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NBA Trade Deadline 2018: The Sixers Seem Unlikely to Make Waves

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Will Bryan Colangelo put off all team-building for the offseason, or will he make his first moves towards building the long-term Sixers of the future?

NBA: Philadelphia 76ers-Press Conference Bill Streicher-USA TODAY Sports

The NBA trade deadline, like the start of the season, has been bumped up this year. We’re just 22 days away from this season’s cut-off point. The Sixers aren’t looking to take on salary dumps in exchange for stockpiling picks for the now second year in a row. It still feels a little foreign. So what shape are they in? Let’s discuss:

Buyer or Seller?

Looking forward to next year, the Sixers will have just over $31 million in cap space after dropping their cap holds. Barring a trade this year or a restructured contract/extension somewhere, that’ll leave the Sixers with the third-highest “Practical Cap Space” for next season according to Spotrac (Lakers are #1 by a wide margin).

That has little to do with this year’s trade deadline, but a lot to do with the Sixers’ immediate future. The Sixers are in a holding pattern of sorts. Bryan Colangelo has made moves in the past with the seemingly sole purpose of keeping unnecessary money off of the books for this coming offseason to make a run at LeBron James/Kevin Durant/Paul George/whoever. Most deals that would be exciting in any way would bring a player in for a longer-term deal, and that doesn’t seem like it’s in Bryan’s playbook right now.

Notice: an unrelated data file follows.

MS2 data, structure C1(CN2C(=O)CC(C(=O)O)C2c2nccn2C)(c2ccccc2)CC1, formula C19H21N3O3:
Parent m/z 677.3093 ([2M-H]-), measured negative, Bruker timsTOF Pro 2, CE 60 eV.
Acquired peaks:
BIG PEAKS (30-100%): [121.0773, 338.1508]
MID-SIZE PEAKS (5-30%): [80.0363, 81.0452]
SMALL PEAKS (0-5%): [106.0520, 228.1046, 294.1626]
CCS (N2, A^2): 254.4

For those reasons, the Sixers are likely more seller than buyer, though not too much of either.

Who can move? Who is untradeable?

At this point, your only truly untradeable assets are Joel Embiid and Ben Simmons. Robert Covington is a big part of this team’s future, but his value was actually increased by signing him to a team friendly extension. T.J. McConnell also seems to be here for the long haul, but he’ll make less than $2 million next year and could be a target for a top-tier team in need of backup PG talent. Dario Saric’s rookie-scale contract makes him both valuable to the Sixers and any team who would want to acquire him.